Many radio preachers have been hesitant in stating that their broadcast is sponsored by Seventh-day Adventists. But instead of concealing this, we are featuring it here in Berkeley. It appears that reluctance to give our identity has caused unnecessary prejudice in many instances. The radio service can be a definite asset to the pastoral-evangelistic program. In our radio services, we feature the entire program of the church. Not only are the evangelistic meetings stressed, but also the prayer meeting, the young people's meeting, the Sabbath school, and the regular Sabbath morning worship hour. The topics of all these meetings are announcd a week in advance during the radio service. During the regular Sunday morning broadcasts, we refer to the day before as the Sabbath, and tell our listeners about the Sabbath activities of the church.
It may be that such fostering of the local church program will cut off some superficial listeners, but we believe that it will accomplish more over a period of time. This procedure eventually removes prejudice, and the people become accustomed to the name of our denomination. It also puts our work definitely in the religious front of the community. We are not so much interested in the "mail response," as we are in the "meeting response." We do, however, promote a radio Bible school which has been most effective.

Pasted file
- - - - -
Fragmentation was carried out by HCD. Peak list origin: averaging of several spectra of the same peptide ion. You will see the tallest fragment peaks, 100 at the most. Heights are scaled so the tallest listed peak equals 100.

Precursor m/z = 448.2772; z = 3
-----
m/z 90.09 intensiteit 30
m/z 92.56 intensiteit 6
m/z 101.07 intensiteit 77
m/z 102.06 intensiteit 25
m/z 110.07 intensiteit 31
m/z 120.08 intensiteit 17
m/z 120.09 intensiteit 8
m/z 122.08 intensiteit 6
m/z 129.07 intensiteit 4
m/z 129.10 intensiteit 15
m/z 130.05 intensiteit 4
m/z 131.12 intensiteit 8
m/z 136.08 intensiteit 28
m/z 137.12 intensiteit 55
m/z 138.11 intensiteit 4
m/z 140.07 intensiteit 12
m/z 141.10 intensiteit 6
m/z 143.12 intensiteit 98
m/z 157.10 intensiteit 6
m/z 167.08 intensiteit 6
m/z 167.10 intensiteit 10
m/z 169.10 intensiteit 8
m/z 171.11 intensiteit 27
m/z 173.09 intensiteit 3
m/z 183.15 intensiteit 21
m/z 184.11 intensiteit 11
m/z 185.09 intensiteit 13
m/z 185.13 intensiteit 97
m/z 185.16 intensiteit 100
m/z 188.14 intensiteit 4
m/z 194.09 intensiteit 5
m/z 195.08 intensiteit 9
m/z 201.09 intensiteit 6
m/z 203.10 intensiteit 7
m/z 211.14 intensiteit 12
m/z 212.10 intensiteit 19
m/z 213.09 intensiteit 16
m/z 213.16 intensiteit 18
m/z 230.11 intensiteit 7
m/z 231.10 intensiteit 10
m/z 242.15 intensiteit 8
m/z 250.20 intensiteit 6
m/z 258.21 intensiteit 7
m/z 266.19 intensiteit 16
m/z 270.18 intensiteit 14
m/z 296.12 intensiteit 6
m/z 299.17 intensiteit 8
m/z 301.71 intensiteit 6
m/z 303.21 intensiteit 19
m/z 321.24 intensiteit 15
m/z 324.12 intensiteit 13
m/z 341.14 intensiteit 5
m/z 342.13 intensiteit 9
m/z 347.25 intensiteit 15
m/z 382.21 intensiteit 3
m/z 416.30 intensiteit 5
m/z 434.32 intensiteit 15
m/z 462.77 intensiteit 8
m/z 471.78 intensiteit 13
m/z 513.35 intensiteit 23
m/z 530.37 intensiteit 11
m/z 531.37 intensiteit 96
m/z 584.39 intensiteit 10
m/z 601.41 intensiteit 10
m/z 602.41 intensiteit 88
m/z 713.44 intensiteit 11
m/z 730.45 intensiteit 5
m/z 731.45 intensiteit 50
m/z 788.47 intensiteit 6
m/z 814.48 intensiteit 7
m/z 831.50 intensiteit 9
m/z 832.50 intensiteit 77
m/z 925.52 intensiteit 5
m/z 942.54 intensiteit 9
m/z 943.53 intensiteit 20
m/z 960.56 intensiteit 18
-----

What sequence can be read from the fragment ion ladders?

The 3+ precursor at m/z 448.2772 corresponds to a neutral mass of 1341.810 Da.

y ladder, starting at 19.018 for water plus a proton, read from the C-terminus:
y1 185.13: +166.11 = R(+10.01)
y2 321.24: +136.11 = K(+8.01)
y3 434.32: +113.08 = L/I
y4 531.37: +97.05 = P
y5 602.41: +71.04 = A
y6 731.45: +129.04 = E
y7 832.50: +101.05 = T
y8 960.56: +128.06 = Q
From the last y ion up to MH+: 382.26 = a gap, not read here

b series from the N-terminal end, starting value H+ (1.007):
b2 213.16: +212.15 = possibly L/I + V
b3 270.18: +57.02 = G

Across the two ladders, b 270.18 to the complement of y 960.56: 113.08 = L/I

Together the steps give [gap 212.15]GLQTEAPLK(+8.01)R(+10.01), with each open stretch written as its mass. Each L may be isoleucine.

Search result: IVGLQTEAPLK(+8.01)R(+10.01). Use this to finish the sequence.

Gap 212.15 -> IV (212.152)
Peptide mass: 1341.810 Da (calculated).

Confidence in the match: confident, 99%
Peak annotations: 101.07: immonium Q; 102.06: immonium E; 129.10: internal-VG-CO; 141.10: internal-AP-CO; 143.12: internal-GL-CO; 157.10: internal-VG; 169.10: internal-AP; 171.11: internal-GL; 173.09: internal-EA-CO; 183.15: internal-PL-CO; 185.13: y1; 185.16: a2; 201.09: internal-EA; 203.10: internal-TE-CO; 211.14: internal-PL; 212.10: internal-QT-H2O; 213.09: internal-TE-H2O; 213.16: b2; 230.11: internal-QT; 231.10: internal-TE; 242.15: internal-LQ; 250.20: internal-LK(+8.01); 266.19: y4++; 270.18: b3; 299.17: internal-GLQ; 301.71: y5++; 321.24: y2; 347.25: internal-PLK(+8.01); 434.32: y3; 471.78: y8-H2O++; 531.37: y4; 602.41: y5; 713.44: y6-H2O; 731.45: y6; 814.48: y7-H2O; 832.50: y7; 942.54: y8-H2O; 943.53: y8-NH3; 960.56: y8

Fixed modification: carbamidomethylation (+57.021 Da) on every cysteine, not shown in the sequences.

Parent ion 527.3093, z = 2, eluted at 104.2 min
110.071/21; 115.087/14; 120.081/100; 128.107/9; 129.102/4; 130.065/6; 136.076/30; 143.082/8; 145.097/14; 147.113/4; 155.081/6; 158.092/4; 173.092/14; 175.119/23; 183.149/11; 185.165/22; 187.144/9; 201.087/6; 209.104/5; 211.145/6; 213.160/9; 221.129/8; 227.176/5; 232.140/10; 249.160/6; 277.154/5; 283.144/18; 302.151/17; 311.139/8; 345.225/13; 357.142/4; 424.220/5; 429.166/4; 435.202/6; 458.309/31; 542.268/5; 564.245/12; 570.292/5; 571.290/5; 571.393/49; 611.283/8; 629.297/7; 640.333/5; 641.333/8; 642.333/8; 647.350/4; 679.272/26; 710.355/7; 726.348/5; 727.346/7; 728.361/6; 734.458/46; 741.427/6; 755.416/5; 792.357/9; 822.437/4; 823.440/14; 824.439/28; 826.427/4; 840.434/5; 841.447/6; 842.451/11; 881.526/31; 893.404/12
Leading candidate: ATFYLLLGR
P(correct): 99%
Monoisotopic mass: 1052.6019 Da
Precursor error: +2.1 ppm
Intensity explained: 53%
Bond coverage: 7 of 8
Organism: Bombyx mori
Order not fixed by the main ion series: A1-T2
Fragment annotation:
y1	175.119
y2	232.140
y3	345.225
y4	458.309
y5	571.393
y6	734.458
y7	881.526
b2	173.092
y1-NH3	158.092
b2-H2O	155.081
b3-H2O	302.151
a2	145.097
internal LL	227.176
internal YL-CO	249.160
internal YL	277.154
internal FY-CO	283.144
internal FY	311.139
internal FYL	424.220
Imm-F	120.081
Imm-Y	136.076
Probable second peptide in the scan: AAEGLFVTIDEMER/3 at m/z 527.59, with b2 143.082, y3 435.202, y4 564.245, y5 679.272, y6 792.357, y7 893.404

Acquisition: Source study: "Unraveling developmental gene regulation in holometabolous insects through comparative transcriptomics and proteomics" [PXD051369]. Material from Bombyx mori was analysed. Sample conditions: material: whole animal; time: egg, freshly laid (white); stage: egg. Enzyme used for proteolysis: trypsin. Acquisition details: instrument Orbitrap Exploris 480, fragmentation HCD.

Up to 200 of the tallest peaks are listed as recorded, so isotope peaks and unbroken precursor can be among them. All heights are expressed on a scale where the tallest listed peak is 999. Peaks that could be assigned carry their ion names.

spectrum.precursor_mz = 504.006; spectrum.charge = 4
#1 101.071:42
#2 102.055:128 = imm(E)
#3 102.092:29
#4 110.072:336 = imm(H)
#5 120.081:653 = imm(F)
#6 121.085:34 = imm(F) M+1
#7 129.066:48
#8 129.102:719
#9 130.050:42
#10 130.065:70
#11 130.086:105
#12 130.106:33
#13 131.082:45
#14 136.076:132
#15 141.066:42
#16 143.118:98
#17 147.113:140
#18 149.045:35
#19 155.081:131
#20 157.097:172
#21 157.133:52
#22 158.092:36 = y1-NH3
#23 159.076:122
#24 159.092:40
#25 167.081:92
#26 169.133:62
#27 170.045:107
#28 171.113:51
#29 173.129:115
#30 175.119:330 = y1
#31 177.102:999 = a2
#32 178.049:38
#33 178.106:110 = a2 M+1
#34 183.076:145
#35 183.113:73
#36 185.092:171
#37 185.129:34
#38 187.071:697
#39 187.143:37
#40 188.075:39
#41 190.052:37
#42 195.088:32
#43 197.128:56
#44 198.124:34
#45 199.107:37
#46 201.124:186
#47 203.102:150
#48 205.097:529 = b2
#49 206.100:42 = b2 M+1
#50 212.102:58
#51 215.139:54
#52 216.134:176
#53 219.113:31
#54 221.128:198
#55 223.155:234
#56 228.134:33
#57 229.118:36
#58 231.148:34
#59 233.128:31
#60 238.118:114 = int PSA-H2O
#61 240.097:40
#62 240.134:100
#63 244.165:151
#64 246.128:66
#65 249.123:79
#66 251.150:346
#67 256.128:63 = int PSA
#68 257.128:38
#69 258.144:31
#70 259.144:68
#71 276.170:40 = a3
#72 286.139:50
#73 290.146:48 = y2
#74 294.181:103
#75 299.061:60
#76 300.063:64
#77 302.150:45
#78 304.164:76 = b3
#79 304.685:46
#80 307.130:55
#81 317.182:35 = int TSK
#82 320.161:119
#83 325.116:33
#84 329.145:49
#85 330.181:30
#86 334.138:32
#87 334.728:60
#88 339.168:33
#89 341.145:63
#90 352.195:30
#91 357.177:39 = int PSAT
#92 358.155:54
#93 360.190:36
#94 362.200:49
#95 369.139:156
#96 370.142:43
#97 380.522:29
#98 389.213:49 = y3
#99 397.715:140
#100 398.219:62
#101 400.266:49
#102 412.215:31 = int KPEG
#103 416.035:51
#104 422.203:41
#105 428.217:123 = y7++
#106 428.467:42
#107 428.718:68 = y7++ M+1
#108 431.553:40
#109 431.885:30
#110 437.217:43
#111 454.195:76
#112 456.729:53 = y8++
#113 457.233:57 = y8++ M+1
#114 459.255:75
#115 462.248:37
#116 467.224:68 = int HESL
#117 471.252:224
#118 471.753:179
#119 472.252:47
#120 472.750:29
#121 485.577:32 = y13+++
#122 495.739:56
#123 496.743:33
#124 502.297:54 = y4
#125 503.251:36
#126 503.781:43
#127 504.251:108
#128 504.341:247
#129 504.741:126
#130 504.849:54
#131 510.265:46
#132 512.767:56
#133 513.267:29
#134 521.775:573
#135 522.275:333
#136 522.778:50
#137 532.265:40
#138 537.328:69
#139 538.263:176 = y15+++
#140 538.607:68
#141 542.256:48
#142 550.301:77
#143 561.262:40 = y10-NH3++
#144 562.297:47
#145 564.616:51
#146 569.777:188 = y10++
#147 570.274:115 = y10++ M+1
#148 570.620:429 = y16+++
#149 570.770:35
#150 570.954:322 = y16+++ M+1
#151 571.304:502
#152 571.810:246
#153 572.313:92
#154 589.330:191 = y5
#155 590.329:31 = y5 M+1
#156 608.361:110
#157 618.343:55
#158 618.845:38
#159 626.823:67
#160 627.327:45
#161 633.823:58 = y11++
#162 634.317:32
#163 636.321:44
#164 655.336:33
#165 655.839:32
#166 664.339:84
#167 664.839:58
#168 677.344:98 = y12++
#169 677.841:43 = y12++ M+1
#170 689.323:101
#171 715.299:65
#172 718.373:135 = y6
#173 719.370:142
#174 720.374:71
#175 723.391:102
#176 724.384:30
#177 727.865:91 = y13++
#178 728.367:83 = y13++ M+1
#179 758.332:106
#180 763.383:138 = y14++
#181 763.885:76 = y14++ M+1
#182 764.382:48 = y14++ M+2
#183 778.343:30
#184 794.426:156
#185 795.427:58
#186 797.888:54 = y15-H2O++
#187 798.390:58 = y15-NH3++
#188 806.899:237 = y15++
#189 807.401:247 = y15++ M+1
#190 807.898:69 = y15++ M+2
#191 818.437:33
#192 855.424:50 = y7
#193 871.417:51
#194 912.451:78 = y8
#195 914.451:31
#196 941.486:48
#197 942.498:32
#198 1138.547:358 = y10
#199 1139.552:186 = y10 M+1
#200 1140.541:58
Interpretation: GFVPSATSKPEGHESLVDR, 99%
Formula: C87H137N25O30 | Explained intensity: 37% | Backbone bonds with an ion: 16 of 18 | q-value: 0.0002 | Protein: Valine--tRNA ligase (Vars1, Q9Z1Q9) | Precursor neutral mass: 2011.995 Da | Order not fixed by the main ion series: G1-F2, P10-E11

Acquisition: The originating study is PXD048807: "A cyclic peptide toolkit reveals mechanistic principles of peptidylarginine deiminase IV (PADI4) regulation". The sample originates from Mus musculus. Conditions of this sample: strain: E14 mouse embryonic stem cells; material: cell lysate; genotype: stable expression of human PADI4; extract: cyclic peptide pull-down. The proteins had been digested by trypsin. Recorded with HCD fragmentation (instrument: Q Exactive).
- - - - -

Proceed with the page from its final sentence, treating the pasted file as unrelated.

Here in Berkeley, we have a direct line to the church from the radio station. With this remote control arrangement, all programs and services emanate from the church auditorium itself. Our service is announced as the "Bible Crusader Service" corning directly from the auditorium of the Seventh-day Adventist church. Our service is on the air from nine-thirty to ten every Sunday morning. The regular church choir assists in the radio services. Our members are happy to have the name of their church mentioned. This makes them feel that they belong to a program of which they need not be ashamed.
It seems that we have lost much by disconnecting our evangelism from the church. Too often, our members think of evangelism in terms of "spurts" or- "efforts," rather than as a sustained activity. The church can be the center of evangelistic endeavor. With such a sustained church and radio program of evangelism, we have been able to add nearly one hundred by baptism to the membership of our church in eighteen months. This saves the "hall to church" transition of new members, which is not always satisfactory.